• The war started with silly reasons of quarrel over the control over the religious places.
    • After the war there was an uneasy feeling that the results obtained were not commensurate with the heavy sacrifices involved, and whatever little was accomplished was not likely to endure long. Future events justified this premonition and confirmed the view that the Crimean War was the most senseless war of the nineteenth century.
    • The Crimean War did not solve the Eastern Question permanently.
      • The war was followed by the Treaty of Paris whose provisions could not remain permanent.
    • The Sultan of Turkey never carried out the reform in the condition of the Christian population living in Ottoman Empire, which he had promised in Paris after war.
      • The hopes entertained of Turkey reforming herself proved deceptive, and integrity of Turkey which was sought to be bolstered up became a diplomatic fiction.
    • The main aim of the war was to weaken Russia and check its expansions.
      • But Russian expansion checked in Europe got transferred in the Central Asia and Britain realised that Russian danger only got transfer from Europe to Asia threatening British position in India.
    • Just fourteen years later, Russia threw to the winds the provision of the Treaty of Paris concerning the neutrality of the Black Sea and in 1878, completely wiped away the Crimean humiliation by recovering Bessarabia.
    • The cost of war was enormous without any enduring result. In war, 25,000 British and 100,000 French died. Russia suffered heavily from the war. She lost half a million men and her resources were drained.

But the Crimean war was rich with unintended consequences

  • The importance of the Crimean War should be measured not by its immediate tangible results but by the most important political developments to which it was a prelude. Many consider Crimean War as the watershed of European History.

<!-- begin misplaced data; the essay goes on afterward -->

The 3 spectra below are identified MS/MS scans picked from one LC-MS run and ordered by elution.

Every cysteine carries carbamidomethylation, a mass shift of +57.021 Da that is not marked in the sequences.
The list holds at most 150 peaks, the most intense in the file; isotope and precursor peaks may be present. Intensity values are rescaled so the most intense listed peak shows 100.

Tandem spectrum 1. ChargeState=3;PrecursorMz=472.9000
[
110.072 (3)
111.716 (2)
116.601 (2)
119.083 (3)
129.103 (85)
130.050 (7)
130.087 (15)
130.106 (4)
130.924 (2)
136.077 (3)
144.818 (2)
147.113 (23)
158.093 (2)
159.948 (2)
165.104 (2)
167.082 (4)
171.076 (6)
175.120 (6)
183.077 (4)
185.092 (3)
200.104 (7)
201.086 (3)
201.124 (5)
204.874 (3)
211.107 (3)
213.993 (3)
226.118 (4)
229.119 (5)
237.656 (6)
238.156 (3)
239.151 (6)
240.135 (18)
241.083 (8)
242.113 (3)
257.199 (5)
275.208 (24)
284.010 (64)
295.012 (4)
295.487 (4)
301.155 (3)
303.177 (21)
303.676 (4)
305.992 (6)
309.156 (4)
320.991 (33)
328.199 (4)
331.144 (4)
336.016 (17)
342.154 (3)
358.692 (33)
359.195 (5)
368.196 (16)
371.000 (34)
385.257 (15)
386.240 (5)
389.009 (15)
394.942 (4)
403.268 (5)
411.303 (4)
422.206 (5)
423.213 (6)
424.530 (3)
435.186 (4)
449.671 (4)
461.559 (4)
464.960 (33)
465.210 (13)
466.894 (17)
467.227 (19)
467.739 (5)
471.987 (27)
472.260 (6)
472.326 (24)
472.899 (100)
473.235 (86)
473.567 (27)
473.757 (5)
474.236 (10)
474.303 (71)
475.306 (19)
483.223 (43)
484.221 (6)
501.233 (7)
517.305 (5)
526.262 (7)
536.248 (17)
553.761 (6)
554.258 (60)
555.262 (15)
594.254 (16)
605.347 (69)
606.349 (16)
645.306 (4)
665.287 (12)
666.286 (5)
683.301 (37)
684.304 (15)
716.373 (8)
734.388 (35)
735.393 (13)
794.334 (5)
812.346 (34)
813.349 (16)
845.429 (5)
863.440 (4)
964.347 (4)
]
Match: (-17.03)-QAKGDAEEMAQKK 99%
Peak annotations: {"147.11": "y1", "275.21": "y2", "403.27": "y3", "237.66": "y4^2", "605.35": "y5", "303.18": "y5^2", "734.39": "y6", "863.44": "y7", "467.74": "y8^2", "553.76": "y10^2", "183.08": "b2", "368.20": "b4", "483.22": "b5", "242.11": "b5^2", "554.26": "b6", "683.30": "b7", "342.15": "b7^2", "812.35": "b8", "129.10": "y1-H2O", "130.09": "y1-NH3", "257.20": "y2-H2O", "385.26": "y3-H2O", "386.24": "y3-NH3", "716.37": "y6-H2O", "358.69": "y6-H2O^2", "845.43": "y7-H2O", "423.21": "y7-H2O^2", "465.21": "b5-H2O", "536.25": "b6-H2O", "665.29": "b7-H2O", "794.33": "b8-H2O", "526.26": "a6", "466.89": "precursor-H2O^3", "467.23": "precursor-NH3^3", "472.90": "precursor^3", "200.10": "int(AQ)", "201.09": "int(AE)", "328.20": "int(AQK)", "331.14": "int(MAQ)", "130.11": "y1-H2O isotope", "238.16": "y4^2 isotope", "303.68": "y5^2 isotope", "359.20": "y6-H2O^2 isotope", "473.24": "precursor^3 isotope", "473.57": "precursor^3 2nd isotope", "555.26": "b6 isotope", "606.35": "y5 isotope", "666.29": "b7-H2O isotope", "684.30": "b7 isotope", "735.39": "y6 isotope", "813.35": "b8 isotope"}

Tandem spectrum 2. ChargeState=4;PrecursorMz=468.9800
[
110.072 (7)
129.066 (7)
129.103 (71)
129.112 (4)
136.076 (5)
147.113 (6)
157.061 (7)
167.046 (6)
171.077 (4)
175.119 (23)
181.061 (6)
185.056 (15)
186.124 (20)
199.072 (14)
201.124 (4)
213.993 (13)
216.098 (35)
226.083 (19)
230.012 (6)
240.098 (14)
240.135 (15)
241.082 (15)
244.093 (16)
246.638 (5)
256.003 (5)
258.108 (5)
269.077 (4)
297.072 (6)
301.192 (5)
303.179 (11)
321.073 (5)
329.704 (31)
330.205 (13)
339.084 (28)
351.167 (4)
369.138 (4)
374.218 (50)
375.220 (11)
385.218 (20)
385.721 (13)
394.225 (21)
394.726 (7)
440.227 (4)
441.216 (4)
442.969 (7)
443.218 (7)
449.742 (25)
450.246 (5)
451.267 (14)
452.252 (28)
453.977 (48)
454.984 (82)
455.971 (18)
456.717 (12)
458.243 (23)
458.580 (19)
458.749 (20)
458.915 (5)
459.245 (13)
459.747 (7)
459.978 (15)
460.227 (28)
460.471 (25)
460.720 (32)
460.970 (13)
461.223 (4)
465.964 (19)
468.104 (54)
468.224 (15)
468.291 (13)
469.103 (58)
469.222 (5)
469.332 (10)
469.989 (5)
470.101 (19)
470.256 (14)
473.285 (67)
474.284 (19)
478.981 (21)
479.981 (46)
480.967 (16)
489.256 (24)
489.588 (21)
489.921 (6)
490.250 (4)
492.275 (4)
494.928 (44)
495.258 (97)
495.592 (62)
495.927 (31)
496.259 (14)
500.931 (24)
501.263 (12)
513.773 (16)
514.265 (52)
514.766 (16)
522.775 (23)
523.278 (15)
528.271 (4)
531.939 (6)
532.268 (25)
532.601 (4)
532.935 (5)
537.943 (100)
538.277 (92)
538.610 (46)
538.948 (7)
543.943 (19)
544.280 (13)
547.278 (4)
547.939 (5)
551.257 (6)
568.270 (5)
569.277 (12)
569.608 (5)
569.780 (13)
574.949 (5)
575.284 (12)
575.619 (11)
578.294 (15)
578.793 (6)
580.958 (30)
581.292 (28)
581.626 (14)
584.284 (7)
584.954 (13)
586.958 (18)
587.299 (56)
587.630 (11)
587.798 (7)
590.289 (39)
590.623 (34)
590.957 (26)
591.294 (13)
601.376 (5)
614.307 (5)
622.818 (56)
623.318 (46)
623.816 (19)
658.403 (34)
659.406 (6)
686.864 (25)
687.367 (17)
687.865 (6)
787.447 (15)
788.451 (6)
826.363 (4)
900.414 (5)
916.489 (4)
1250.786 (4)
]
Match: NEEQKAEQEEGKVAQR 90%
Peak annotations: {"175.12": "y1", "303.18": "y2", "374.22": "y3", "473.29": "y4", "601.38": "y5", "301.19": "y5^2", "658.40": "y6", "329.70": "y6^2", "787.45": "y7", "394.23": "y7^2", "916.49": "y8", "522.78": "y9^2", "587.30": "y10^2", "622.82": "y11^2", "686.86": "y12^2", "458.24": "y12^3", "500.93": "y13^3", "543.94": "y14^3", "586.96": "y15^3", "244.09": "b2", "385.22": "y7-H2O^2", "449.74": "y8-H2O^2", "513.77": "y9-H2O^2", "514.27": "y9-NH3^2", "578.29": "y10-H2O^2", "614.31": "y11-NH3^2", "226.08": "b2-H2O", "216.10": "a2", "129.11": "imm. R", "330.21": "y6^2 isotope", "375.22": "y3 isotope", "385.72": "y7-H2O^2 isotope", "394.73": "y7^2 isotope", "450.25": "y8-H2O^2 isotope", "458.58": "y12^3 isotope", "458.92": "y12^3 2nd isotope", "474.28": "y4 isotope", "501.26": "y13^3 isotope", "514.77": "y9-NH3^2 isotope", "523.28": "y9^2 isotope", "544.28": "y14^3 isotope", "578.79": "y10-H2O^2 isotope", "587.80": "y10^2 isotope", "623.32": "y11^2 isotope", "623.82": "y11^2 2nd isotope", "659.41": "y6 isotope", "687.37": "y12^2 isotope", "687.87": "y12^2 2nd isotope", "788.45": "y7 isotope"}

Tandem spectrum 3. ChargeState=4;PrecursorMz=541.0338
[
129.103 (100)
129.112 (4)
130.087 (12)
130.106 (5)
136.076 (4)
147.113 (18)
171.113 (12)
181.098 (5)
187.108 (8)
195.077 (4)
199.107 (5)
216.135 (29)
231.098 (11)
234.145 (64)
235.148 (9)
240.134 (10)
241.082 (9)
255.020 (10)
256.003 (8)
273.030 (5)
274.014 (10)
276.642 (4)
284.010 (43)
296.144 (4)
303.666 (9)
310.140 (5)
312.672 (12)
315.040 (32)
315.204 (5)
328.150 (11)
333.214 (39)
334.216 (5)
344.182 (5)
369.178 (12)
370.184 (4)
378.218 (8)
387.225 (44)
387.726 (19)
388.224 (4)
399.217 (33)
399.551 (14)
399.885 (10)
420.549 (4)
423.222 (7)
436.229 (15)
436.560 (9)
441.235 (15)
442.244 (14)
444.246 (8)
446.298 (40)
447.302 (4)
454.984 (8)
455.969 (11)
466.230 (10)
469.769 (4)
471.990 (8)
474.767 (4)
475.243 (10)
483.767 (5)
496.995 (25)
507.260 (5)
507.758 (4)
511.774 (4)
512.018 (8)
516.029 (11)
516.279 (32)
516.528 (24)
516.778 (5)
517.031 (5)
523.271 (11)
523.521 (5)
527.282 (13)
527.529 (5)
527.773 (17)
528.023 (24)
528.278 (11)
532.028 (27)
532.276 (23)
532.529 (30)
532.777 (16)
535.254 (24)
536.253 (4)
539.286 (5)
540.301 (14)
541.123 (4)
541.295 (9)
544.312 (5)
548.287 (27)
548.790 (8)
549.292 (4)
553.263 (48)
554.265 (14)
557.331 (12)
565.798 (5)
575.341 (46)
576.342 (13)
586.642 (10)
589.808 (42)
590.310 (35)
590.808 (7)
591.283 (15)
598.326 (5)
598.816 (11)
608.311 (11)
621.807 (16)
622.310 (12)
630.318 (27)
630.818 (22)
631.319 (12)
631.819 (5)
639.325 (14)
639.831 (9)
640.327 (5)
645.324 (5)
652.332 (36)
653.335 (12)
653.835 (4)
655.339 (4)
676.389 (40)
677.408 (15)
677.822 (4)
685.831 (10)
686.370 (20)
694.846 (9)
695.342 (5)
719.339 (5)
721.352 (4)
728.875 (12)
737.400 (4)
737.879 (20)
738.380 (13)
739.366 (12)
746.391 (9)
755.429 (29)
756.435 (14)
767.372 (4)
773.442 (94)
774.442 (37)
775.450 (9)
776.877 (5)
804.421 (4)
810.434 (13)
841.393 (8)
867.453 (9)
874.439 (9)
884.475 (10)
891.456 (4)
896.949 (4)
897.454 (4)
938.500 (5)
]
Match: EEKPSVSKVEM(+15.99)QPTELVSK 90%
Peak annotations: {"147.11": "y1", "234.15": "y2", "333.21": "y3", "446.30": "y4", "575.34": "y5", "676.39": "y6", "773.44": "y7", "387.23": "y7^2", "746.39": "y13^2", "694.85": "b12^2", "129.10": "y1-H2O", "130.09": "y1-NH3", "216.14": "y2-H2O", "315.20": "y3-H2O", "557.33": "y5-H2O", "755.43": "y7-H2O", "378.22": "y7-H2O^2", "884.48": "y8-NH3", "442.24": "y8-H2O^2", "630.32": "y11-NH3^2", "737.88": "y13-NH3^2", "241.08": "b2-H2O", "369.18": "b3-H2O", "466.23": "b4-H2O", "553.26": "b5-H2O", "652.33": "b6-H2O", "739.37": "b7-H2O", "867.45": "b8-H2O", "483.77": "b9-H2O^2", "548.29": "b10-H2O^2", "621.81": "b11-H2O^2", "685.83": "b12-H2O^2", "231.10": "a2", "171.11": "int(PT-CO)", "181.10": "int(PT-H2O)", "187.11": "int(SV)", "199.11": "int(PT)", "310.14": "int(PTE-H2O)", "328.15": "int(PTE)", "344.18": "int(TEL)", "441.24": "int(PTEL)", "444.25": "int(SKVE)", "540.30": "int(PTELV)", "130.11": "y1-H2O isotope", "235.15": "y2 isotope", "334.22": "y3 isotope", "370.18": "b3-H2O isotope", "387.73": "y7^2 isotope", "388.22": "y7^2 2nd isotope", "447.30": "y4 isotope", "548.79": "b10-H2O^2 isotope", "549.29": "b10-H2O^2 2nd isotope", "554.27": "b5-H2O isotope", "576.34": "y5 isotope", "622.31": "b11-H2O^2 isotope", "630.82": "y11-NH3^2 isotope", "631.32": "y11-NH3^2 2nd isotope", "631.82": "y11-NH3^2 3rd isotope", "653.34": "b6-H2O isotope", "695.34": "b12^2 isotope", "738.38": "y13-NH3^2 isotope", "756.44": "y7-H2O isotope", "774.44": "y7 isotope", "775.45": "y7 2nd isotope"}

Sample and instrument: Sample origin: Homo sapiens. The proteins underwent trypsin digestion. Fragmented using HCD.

• It disturbed the states system established by the Congress of Vienna and let loose forces which secured the triumph of liberalism and nationalism in Europe.
  • It swept aside Metternich’s policy of status quo. Its first fruit was the unification of Italy.
  • Crimean war helped in Italian and German unification:
    • Out of the mud of the Crimea a new Italy was made and, less obviously, a new Germany:
    • Italian unification:
      • Piedmontese-Sardinian PM and diplomat Cavour believed that unification of Italy could be achieved only by foreign assistance.
        • Hence while developing Piedmontese resources to the utmost in preparation for the inevitable struggle, he cast about for allies.
        • At this juncture, the Crimean War broken out and this to Cavour was a Heaven-sent opportunity.
      • Piedmont has no interest in the Eastern Question and had no quarrel with Russia.
        • Piedmont-Sardinia under P.M. Cavour participated in the war with a view to win the sympathies of England and France. Cavour sent 17,000 men on the side of the Allies .
        • Cavour seized the opportunity to join England and France against Russia, because an alliance with these great powers would improve Piedmont’s international standing and would place these powers under moral obligation to be useful at some later time. (for e.g. France reciprocated by offering help against Austria.)
      • It was a bold gamble in politics, but none the less a master-stroke of policy.
      • The Sardinian troops fought brilliantly and returned home covered with glory.
      • The immediate gain to Piedmont was the admission of Cavour to the Congress of Paris which met in 1856 to discuss terms of peace.
        • There Cavour, in the face of considerable opposition from Austria, raised the whole Italian question before the assembled diplomats and gave a very damaging account of Austrian rule and enlisted the sympathy of the Powers, and won over Napoleon III to the cause of Italian independence which proved to be of immense value in his future work for the unification of Italy.